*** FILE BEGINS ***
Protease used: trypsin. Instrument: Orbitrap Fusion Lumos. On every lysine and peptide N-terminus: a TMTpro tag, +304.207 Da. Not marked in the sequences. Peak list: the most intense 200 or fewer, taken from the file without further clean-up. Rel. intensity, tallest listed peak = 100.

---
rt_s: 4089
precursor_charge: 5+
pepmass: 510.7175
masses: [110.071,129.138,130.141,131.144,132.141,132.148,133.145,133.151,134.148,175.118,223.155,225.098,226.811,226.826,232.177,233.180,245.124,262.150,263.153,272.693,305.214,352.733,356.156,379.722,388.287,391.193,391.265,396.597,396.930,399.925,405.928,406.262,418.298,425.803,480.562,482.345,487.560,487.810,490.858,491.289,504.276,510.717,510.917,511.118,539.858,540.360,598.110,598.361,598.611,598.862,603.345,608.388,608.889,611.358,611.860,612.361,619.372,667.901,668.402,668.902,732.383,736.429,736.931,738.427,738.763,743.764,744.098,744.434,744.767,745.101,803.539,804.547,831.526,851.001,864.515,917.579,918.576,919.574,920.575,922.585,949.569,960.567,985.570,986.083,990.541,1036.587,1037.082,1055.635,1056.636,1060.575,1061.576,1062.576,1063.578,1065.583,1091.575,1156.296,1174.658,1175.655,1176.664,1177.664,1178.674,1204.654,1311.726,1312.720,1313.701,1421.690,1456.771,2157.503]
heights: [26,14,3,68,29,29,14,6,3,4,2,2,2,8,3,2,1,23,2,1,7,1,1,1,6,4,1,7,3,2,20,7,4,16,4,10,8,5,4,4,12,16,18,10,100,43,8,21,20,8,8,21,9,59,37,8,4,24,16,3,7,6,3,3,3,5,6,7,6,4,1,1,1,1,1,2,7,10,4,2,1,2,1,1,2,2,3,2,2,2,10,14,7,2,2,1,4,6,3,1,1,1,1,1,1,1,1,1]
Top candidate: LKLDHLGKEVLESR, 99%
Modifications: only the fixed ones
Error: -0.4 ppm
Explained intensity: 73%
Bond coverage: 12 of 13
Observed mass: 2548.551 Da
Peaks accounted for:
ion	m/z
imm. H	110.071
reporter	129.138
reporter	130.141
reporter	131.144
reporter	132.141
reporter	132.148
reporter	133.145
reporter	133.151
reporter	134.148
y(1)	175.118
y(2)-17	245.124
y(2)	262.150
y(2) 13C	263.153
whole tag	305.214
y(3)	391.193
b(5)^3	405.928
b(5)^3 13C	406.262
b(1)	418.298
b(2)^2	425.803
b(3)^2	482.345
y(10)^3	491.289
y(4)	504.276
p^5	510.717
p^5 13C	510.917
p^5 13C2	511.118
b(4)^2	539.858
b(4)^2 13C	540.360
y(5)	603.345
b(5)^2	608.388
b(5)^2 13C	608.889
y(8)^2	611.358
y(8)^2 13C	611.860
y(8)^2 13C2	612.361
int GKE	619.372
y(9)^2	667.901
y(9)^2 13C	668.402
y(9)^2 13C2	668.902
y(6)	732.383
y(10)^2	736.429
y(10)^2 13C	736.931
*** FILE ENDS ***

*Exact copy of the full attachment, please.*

Protease used: trypsin. Instrument: Orbitrap Fusion Lumos. On every lysine and peptide N-terminus: a TMTpro tag, +304.207 Da. Not marked in the sequences. Peak list: the most intense 200 or fewer, taken from the file without further clean-up. Rel. intensity, tallest listed peak = 100.

---
rt_s: 4089
precursor_charge: 5+
pepmass: 510.7175
masses: [110.071,129.138,130.141,131.144,132.141,132.148,133.145,133.151,134.148,175.118,223.155,225.098,226.811,226.826,232.177,233.180,245.124,262.150,263.153,272.693,305.214,352.733,356.156,379.722,388.287,391.193,391.265,396.597,396.930,399.925,405.928,406.262,418.298,425.803,480.562,482.345,487.560,487.810,490.858,491.289,504.276,510.717,510.917,511.118,539.858,540.360,598.110,598.361,598.611,598.862,603.345,608.388,608.889,611.358,611.860,612.361,619.372,667.901,668.402,668.902,732.383,736.429,736.931,738.427,738.763,743.764,744.098,744.434,744.767,745.101,803.539,804.547,831.526,851.001,864.515,917.579,918.576,919.574,920.575,922.585,949.569,960.567,985.570,986.083,990.541,1036.587,1037.082,1055.635,1056.636,1060.575,1061.576,1062.576,1063.578,1065.583,1091.575,1156.296,1174.658,1175.655,1176.664,1177.664,1178.674,1204.654,1311.726,1312.720,1313.701,1421.690,1456.771,2157.503]
heights: [26,14,3,68,29,29,14,6,3,4,2,2,2,8,3,2,1,23,2,1,7,1,1,1,6,4,1,7,3,2,20,7,4,16,4,10,8,5,4,4,12,16,18,10,100,43,8,21,20,8,8,21,9,59,37,8,4,24,16,3,7,6,3,3,3,5,6,7,6,4,1,1,1,1,1,2,7,10,4,2,1,2,1,1,2,2,3,2,2,2,10,14,7,2,2,1,4,6,3,1,1,1,1,1,1,1,1,1]
Top candidate: LKLDHLGKEVLESR, 99%
Modifications: only the fixed ones
Error: -0.4 ppm
Explained intensity: 73%
Bond coverage: 12 of 13
Observed mass: 2548.551 Da
Peaks accounted for:
ion	m/z
imm. H	110.071
reporter	129.138
reporter	130.141
reporter	131.144
reporter	132.141
reporter	132.148
reporter	133.145
reporter	133.151
reporter	134.148
y(1)	175.118
y(2)-17	245.124
y(2)	262.150
y(2) 13C	263.153
whole tag	305.214
y(3)	391.193
b(5)^3	405.928
b(5)^3 13C	406.262
b(1)	418.298
b(2)^2	425.803
b(3)^2	482.345
y(10)^3	491.289
y(4)	504.276
p^5	510.717
p^5 13C	510.917
p^5 13C2	511.118
b(4)^2	539.858
b(4)^2 13C	540.360
y(5)	603.345
b(5)^2	608.388
b(5)^2 13C	608.889
y(8)^2	611.358
y(8)^2 13C	611.860
y(8)^2 13C2	612.361
int GKE	619.372
y(9)^2	667.901
y(9)^2 13C	668.402
y(9)^2 13C2	668.902
y(6)	732.383
y(10)^2	736.429
y(10)^2 13C	736.931